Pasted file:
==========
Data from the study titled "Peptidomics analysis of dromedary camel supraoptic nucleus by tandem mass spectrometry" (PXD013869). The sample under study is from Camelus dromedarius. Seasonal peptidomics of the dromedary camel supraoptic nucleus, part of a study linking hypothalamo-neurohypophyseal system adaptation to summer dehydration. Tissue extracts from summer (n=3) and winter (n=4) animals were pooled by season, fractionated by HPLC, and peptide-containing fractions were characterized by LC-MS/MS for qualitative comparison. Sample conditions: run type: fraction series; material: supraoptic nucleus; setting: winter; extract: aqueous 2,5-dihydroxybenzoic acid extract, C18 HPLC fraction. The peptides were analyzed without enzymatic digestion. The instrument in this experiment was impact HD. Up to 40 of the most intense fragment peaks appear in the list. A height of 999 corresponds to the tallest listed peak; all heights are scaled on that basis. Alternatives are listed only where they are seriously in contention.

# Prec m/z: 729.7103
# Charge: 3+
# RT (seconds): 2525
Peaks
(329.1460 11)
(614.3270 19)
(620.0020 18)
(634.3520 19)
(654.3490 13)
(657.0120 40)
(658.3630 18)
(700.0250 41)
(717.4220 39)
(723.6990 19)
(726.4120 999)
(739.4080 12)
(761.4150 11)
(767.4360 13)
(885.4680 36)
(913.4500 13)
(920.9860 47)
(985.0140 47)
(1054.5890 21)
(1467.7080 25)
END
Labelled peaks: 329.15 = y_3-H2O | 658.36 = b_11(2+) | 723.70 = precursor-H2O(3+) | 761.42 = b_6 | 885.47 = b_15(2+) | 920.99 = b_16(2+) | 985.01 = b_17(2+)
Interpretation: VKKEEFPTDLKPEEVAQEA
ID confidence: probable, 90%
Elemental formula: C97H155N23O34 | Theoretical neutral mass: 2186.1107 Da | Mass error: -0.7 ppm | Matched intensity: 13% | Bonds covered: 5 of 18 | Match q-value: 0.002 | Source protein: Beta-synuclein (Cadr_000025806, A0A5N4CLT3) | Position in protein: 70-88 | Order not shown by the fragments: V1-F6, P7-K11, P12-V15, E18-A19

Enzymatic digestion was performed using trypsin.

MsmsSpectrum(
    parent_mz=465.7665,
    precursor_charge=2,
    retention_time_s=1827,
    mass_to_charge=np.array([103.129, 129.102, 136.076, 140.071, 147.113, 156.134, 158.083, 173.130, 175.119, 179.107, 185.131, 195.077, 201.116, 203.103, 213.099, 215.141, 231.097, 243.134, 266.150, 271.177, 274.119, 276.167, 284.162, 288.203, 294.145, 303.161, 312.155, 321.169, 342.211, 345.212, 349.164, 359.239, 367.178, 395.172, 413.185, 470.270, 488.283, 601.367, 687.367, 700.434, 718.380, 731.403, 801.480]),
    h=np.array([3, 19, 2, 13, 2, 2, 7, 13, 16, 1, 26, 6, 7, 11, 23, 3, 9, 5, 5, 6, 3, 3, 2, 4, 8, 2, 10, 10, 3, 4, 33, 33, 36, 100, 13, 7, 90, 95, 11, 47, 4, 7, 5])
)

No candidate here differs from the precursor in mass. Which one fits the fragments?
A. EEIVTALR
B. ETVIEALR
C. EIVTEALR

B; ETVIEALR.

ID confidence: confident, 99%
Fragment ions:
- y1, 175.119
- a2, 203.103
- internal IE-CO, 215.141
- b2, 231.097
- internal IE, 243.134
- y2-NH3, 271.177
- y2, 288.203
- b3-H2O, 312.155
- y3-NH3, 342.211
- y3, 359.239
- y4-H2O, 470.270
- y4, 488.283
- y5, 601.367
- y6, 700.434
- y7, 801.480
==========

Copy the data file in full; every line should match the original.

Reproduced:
Data from the study titled "Peptidomics analysis of dromedary camel supraoptic nucleus by tandem mass spectrometry" (PXD013869). The sample under study is from Camelus dromedarius. Seasonal peptidomics of the dromedary camel supraoptic nucleus, part of a study linking hypothalamo-neurohypophyseal system adaptation to summer dehydration. Tissue extracts from summer (n=3) and winter (n=4) animals were pooled by season, fractionated by HPLC, and peptide-containing fractions were characterized by LC-MS/MS for qualitative comparison. Sample conditions: run type: fraction series; material: supraoptic nucleus; setting: winter; extract: aqueous 2,5-dihydroxybenzoic acid extract, C18 HPLC fraction. The peptides were analyzed without enzymatic digestion. The instrument in this experiment was impact HD. Up to 40 of the most intense fragment peaks appear in the list. A height of 999 corresponds to the tallest listed peak; all heights are scaled on that basis. Alternatives are listed only where they are seriously in contention.

# Prec m/z: 729.7103
# Charge: 3+
# RT (seconds): 2525
Peaks
(329.1460 11)
(614.3270 19)
(620.0020 18)
(634.3520 19)
(654.3490 13)
(657.0120 40)
(658.3630 18)
(700.0250 41)
(717.4220 39)
(723.6990 19)
(726.4120 999)
(739.4080 12)
(761.4150 11)
(767.4360 13)
(885.4680 36)
(913.4500 13)
(920.9860 47)
(985.0140 47)
(1054.5890 21)
(1467.7080 25)
END
Labelled peaks: 329.15 = y_3-H2O | 658.36 = b_11(2+) | 723.70 = precursor-H2O(3+) | 761.42 = b_6 | 885.47 = b_15(2+) | 920.99 = b_16(2+) | 985.01 = b_17(2+)
Interpretation: VKKEEFPTDLKPEEVAQEA
ID confidence: probable, 90%
Elemental formula: C97H155N23O34 | Theoretical neutral mass: 2186.1107 Da | Mass error: -0.7 ppm | Matched intensity: 13% | Bonds covered: 5 of 18 | Match q-value: 0.002 | Source protein: Beta-synuclein (Cadr_000025806, A0A5N4CLT3) | Position in protein: 70-88 | Order not shown by the fragments: V1-F6, P7-K11, P12-V15, E18-A19

Enzymatic digestion was performed using trypsin.

MsmsSpectrum(
    parent_mz=465.7665,
    precursor_charge=2,
    retention_time_s=1827,
    mass_to_charge=np.array([103.129, 129.102, 136.076, 140.071, 147.113, 156.134, 158.083, 173.130, 175.119, 179.107, 185.131, 195.077, 201.116, 203.103, 213.099, 215.141, 231.097, 243.134, 266.150, 271.177, 274.119, 276.167, 284.162, 288.203, 294.145, 303.161, 312.155, 321.169, 342.211, 345.212, 349.164, 359.239, 367.178, 395.172, 413.185, 470.270, 488.283, 601.367, 687.367, 700.434, 718.380, 731.403, 801.480]),
    h=np.array([3, 19, 2, 13, 2, 2, 7, 13, 16, 1, 26, 6, 7, 11, 23, 3, 9, 5, 5, 6, 3, 3, 2, 4, 8, 2, 10, 10, 3, 4, 33, 33, 36, 100, 13, 7, 90, 95, 11, 47, 4, 7, 5])
)

No candidate here differs from the precursor in mass. Which one fits the fragments?
A. EEIVTALR
B. ETVIEALR
C. EIVTEALR

B; ETVIEALR.

ID confidence: confident, 99%
Fragment ions:
- y1, 175.119
- a2, 203.103
- internal IE-CO, 215.141
- b2, 231.097
- internal IE, 243.134
- y2-NH3, 271.177
- y2, 288.203
- b3-H2O, 312.155
- y3-NH3, 342.211
- y3, 359.239
- y4-H2O, 470.270
- y4, 488.283
- y5, 601.367
- y6, 700.434
- y7, 801.480